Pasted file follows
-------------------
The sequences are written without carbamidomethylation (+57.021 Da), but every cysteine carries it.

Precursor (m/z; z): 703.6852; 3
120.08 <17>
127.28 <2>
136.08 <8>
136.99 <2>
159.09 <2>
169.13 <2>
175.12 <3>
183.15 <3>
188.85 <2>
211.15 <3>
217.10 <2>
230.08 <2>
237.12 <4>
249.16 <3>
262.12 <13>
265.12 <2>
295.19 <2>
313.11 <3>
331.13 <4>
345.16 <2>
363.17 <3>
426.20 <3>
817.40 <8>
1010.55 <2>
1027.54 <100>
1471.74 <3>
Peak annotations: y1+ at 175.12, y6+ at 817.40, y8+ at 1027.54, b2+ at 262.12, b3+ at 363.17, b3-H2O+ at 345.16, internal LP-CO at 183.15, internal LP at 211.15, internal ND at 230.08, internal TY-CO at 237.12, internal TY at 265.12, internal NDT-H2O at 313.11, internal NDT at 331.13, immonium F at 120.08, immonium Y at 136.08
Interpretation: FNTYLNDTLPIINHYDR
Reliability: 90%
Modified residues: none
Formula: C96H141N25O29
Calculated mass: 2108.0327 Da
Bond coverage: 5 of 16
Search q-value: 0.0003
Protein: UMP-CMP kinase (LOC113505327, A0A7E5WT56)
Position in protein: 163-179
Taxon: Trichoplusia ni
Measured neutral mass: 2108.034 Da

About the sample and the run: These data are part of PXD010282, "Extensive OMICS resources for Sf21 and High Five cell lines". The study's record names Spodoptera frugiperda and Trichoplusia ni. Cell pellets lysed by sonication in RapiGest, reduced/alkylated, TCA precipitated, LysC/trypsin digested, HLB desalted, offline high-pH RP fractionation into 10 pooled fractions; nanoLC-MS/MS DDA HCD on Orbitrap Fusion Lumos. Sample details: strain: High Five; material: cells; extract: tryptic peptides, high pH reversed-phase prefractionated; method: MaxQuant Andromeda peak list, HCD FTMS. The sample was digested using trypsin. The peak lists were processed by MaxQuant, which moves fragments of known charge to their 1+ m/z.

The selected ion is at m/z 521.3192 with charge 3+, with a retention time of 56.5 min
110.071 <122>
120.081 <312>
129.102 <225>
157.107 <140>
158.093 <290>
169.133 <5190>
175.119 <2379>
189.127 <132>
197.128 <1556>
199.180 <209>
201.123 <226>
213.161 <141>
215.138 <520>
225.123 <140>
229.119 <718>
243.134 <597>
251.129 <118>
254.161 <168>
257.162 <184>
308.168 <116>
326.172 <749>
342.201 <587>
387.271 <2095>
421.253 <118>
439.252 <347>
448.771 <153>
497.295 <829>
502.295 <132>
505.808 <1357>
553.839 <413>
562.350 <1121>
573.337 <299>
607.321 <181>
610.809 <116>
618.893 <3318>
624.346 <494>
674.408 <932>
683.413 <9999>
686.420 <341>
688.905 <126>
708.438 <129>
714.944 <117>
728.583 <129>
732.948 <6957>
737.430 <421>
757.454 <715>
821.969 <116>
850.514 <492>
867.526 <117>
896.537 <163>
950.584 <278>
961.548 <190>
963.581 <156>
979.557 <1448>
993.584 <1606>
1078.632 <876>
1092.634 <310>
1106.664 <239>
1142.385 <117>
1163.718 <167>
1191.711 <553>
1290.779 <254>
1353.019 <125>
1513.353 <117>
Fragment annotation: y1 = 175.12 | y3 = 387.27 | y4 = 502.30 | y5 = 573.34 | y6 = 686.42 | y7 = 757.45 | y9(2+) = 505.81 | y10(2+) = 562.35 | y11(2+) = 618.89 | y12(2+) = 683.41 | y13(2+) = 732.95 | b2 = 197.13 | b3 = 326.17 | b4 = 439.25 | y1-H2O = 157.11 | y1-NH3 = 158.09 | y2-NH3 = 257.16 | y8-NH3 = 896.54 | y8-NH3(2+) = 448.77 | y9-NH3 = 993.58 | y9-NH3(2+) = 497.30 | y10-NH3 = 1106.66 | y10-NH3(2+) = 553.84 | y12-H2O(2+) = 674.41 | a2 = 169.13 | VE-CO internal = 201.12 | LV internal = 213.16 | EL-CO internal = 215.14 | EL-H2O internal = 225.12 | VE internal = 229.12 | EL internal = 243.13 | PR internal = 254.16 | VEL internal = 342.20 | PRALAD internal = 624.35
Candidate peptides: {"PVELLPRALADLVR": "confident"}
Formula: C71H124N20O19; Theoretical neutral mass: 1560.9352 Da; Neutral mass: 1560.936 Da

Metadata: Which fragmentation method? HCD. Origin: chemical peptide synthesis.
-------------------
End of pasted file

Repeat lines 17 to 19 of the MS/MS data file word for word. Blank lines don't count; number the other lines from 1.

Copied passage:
262.12 <13>
265.12 <2>
295.19 <2>